Recently Heard’s article entitled “6 Reasons to Choose a Power of Attorney” provides us with several reasons why you want to have one drafted.

  1. Choose Who Can Make the Decisions on Your Behalf. If you have a signed a power of attorney and later you become incapacitated and are unable to make decisions, the agent you named in your POA can step in on your behalf. Without a power of attorney, loved ones will need to go to court to request a conservatorship or guardianship, and that can be expensive.
  2. Guardianship Not Needed. If you fail to sign a comprehensive power of attorney before you become incapacitated, you and your family have few options.

Someone will have to petition the court to appoint a guardian or a conservator. The judge will decide who will manage your financial health affairs. The court will also monitor the situation. This can be expensive, and you’ll have no say regarding who will be chosen to serve.

  1. Lets You Discuss Your Wishes. An important decision is who your agent will be. When a parent or loved one decides to sign a power of attorney, it offers the chance to discuss the wishes and the expectation with the family and the person who’s named as an agent in a power of attorney.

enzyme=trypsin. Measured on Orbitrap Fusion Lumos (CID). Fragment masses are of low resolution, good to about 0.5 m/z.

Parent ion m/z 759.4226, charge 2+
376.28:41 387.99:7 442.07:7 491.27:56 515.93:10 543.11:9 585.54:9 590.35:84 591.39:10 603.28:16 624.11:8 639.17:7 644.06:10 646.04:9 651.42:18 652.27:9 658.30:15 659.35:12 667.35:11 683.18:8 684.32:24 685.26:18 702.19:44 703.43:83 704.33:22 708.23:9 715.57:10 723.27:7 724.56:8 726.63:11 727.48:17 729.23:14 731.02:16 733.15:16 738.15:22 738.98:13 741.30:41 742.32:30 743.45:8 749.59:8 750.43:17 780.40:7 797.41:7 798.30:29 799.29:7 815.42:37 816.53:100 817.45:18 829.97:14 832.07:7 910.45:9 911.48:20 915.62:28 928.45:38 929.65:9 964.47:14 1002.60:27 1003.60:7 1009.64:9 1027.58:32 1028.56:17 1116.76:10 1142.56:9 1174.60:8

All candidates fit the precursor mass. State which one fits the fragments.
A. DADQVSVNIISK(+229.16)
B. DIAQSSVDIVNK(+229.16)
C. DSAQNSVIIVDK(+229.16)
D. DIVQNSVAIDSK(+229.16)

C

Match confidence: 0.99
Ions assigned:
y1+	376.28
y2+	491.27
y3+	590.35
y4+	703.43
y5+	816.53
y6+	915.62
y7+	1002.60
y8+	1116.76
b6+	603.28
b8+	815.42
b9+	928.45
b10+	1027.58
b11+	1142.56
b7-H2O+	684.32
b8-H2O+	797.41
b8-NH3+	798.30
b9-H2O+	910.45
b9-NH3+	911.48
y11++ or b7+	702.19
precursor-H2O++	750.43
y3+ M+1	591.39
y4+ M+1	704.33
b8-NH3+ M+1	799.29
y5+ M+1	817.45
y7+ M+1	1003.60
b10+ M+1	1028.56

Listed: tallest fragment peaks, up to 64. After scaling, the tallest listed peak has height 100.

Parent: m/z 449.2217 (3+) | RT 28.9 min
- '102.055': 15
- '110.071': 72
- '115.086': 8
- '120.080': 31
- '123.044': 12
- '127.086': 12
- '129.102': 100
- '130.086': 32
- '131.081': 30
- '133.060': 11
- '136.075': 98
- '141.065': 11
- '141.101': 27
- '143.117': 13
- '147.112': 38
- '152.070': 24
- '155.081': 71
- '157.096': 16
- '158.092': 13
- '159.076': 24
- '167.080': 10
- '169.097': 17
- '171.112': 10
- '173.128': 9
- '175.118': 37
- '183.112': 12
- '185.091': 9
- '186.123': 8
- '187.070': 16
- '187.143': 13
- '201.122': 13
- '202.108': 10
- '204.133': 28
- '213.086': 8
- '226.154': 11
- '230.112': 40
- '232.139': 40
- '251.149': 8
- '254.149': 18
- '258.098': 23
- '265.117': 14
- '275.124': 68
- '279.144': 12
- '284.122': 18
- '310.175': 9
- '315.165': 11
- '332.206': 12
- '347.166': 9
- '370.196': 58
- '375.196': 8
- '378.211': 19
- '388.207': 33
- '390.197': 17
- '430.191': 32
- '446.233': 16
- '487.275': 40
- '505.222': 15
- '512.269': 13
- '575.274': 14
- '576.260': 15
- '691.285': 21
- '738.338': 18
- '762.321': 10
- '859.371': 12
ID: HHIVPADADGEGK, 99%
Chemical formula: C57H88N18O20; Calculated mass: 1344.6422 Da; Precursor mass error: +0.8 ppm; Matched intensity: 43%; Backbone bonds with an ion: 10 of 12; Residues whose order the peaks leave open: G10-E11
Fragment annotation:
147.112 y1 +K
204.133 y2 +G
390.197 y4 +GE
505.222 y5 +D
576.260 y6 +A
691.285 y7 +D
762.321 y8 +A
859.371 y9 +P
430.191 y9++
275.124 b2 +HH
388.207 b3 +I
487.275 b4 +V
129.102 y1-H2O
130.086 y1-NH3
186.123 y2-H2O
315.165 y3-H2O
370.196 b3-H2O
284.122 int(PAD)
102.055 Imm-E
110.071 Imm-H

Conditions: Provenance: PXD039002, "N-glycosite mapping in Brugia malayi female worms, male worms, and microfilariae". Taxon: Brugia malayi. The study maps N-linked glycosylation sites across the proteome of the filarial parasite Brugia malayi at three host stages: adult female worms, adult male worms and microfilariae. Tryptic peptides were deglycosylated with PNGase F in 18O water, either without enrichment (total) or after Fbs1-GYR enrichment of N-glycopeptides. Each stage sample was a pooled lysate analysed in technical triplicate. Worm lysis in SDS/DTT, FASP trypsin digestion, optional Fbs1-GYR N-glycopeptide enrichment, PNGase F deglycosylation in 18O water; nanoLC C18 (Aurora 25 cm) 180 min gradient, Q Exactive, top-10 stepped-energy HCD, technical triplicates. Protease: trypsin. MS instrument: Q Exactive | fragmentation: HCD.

2. Comprehensive Power of Attorney is Preferred. When you age, your needs change. Your POA should reflect it.
  3. Your Intent is Clear. If you become incapacitated, relatives may need to go to court to determine your intent. However, a well-drafted power of attorney provides a healthcare directive, which can eliminate the need for the family members to have arguments or disagree over your wishes.
  4. Avoid Delays. With a comprehensive power of attorney, all the powers required to do effective asset protection planning are included. Note: if a power of attorney doesn’t include the specific power, it can reduce the ability of the agent and may lead to significant setbacks.

Want to write a power of attorney? Contact a qualified estate planning attorney.